Sat, Dec 04, 2010 - Page 1 News List

Triple despair in Asia as World Cup goes to Qatar


FIFA’s shock decision to hand the 2022 World Cup to Qatar was met with despair in Seoul, Sydney and Tokyo yesterday as months of campaigning ended in heartbreak and accusations of financial skullduggery.

Australia had high hopes for its bid to host the world’s biggest sporting event for the first time, while Japan and South Korea, joint hosts in 2002, put forward strong cases to hold the event independently.

However, after a furious final day of lobbying in Zurich, Switzerland, FIFA president Sepp Blatter announced on Thursday that Qatar had won out for 2022, stunning onlookers who queried the tiny Persian Gulf state’s searing heat and lack of soccer pedigree.

“Soccer is dead to me,” Jeremy Tom, 26, told reporters at a gathering of about 100 diehard Australian fans watching the vote on a big screen on the shores of Sydney Harbour in the middle of the night. “What a rort [scam]. Who goes to Qatar to watch the world game? It’s a joke.”

Football Federation Australia’s Jack Reilly said its bid had fallen victim to FIFA politics and Qatar’s deep pockets.

“The Qatar delegation have been pushing money around for a long period of time,” he said.

Qatar insisted that its bid had won on the merits of a bold proposal to build climate-controlled stadiums that will enable players and fans to be comfortable in its desert heat.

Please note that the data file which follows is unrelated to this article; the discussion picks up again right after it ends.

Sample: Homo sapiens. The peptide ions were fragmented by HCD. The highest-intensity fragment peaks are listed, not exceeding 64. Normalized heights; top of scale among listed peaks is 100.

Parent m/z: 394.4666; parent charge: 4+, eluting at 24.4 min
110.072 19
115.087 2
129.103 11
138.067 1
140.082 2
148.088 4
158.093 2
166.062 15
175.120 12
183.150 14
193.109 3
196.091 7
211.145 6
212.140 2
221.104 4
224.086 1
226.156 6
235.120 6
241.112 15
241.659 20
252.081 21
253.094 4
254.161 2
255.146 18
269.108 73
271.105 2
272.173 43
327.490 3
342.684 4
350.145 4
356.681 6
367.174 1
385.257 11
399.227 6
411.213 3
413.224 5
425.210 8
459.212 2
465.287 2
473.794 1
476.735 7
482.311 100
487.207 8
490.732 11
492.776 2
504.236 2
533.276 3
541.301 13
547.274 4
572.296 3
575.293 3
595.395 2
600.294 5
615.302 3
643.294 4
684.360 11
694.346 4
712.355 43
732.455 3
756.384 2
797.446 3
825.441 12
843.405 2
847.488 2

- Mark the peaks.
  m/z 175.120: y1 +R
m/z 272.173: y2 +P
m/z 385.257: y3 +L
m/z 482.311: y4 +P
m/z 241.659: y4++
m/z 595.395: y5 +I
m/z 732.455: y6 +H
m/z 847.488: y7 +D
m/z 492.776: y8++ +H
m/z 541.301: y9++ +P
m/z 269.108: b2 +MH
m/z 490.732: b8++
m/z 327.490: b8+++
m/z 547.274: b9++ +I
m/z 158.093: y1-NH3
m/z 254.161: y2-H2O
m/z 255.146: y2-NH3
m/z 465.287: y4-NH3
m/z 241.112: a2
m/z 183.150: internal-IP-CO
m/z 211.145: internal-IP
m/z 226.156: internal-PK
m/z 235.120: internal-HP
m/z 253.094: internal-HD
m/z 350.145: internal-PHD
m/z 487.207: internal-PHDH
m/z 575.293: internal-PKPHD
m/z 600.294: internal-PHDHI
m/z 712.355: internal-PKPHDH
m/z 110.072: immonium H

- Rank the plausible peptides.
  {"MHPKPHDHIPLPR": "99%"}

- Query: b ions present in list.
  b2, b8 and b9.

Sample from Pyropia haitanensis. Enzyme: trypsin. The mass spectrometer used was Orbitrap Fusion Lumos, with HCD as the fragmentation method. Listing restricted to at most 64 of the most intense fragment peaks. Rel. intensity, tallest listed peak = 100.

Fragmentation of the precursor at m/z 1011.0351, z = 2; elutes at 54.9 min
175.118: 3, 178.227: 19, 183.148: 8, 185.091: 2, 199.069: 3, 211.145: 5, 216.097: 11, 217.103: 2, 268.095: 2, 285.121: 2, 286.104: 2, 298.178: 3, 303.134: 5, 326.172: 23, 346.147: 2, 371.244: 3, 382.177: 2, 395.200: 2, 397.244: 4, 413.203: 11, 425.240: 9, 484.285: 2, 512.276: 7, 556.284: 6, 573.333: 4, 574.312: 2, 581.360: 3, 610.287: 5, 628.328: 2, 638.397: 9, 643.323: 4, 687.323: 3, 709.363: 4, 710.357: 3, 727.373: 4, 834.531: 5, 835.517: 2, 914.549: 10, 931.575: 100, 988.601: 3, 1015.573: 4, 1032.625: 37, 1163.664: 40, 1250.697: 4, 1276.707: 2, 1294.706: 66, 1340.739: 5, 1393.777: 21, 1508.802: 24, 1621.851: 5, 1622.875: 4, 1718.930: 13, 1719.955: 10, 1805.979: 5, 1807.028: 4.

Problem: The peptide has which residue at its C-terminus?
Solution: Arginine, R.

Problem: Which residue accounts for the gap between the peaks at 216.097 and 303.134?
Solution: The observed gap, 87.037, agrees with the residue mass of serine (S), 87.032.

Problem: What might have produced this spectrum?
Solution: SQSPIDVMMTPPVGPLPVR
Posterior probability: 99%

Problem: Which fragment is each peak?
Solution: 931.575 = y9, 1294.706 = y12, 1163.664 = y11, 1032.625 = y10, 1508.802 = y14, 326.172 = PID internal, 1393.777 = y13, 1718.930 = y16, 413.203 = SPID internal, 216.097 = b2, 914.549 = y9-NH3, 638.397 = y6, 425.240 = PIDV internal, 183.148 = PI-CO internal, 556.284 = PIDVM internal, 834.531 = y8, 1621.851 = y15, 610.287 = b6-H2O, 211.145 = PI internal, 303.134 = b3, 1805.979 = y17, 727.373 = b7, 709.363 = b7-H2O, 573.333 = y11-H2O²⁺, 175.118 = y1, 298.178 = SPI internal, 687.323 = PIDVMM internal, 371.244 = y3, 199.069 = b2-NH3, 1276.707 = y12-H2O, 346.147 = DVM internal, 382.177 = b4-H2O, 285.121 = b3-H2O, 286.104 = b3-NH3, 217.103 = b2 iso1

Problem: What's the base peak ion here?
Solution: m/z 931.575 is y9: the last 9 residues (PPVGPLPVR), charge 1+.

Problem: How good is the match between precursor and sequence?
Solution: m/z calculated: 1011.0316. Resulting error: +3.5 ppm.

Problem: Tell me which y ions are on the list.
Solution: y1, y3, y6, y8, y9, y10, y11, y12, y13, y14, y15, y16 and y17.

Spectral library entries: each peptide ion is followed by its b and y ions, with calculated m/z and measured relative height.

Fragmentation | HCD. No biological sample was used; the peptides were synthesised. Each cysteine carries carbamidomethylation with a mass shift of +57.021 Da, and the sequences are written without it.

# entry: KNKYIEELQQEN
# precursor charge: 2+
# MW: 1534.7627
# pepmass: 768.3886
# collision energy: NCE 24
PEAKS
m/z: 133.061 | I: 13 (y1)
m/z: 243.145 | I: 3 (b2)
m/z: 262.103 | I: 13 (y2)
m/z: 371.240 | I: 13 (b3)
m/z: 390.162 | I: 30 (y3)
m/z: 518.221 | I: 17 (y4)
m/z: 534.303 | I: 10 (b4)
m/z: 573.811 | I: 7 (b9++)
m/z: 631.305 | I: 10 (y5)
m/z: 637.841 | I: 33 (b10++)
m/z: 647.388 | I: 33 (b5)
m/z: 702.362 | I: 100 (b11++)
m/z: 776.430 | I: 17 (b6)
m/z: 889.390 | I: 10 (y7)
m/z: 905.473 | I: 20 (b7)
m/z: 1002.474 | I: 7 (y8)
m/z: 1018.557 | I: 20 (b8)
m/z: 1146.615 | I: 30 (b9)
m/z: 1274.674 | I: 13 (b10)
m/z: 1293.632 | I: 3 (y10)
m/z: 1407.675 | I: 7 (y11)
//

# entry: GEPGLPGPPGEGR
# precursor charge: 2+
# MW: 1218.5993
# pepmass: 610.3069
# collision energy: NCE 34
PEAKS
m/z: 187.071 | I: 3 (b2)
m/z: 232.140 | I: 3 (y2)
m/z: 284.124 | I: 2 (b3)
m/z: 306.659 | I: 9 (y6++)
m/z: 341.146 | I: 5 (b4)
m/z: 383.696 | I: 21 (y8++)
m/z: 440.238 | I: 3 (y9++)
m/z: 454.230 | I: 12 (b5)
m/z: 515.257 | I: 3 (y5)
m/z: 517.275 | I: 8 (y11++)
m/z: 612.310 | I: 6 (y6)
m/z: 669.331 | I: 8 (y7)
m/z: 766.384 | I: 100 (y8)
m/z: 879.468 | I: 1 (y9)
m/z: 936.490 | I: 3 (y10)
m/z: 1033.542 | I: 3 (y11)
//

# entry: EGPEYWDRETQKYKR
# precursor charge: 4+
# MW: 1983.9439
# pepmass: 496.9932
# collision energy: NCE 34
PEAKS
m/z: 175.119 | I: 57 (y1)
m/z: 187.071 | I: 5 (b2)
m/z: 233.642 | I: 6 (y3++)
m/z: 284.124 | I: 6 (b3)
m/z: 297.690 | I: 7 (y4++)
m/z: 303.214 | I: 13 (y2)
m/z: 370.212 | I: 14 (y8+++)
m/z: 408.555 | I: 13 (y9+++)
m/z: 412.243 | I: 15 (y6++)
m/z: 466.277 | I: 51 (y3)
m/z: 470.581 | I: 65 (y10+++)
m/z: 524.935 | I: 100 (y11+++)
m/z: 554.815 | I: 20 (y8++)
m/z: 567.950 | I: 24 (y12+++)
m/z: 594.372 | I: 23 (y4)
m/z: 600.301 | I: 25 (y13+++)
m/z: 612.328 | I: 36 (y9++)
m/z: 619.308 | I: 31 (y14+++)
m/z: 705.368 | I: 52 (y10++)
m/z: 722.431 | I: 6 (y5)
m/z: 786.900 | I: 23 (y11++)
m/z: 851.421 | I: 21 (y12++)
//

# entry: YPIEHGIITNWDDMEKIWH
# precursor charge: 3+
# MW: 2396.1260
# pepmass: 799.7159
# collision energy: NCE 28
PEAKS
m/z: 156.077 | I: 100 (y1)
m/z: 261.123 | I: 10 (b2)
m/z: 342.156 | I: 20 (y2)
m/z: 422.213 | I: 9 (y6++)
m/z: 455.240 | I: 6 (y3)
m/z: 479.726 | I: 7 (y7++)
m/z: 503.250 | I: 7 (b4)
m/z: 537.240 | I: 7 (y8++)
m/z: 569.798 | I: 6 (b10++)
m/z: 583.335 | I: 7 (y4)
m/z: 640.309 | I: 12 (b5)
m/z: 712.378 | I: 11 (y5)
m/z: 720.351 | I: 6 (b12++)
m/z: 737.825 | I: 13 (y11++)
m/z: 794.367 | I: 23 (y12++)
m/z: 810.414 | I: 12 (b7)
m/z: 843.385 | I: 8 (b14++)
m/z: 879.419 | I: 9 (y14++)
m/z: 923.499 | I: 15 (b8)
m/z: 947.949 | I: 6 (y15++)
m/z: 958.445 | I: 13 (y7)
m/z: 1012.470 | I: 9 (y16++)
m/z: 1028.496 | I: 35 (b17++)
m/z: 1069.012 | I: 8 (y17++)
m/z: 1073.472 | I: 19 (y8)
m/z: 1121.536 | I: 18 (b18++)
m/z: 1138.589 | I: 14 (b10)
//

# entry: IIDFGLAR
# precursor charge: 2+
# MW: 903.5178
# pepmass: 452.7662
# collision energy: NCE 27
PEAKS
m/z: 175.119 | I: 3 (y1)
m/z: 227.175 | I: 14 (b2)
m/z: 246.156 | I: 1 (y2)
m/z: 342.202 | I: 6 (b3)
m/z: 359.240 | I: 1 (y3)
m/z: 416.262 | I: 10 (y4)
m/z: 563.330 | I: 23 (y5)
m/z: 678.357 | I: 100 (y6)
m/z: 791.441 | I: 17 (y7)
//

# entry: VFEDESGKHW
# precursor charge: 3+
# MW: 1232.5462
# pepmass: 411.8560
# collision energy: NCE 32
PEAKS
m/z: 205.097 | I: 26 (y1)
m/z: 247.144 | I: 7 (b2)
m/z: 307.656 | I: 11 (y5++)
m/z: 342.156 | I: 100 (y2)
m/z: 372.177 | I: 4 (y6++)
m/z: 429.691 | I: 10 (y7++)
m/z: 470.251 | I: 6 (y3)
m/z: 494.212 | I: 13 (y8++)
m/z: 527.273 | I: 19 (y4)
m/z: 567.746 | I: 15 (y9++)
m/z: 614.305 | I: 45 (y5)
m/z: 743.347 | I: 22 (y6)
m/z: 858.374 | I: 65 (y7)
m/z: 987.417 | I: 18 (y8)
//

However, team leaders from Japan and South Korea also vented frustration at the event being handed to the Persian Gulf kingdom, which has never played in the World Cup.

“I don’t quite understand what factor is favorable,” Japan Football Association vice chairman Kuniya Daini said. “Maybe, it is meaningful to host it in the Middle East for the first time?”

The bidding race, which also saw Russia secure the 2018 tournament, was the most controversial in FIFA’s history with allegations of corruption against high-level soccer executives.

“Qatar, which has never qualified for the World Cup finals, had a weapon in its abundant financial resources based on oil money,” Japanese business daily Nikkei Shimbun said.

Japan had emphasized its bid with a US$6 billion plan to allow 360 million people worldwide to watch matches live in 3D telecasts at almost 400 specially selected stadiums across FIFA’s 208 member countries.

South Korea reached the third round of voting before being eliminated, with analysts suggesting it was too soon after Seoul co-hosted the 2002 tournament.

In their final presentation to FIFA delegates, South Korea’s bid team said hosting the World Cup would act as a gateway to reunification of the divided Korean Peninsula. The region is enduring the worst tensions in years after North Korea hurled a deadly artillery barrage onto a South Korean island last week.

“It seems as though the idea of giving the Middle East its first World Cup garnered a lot of votes [for Qatar],” the head of Seoul’s bid Han Sung-joo was quoted by South Korea’s Yonhap news agency as saying.

“Korean electronics companies should get ready for the bid to provide air conditioners to Qatar,” a South Korean netizen commentator said sarcastically.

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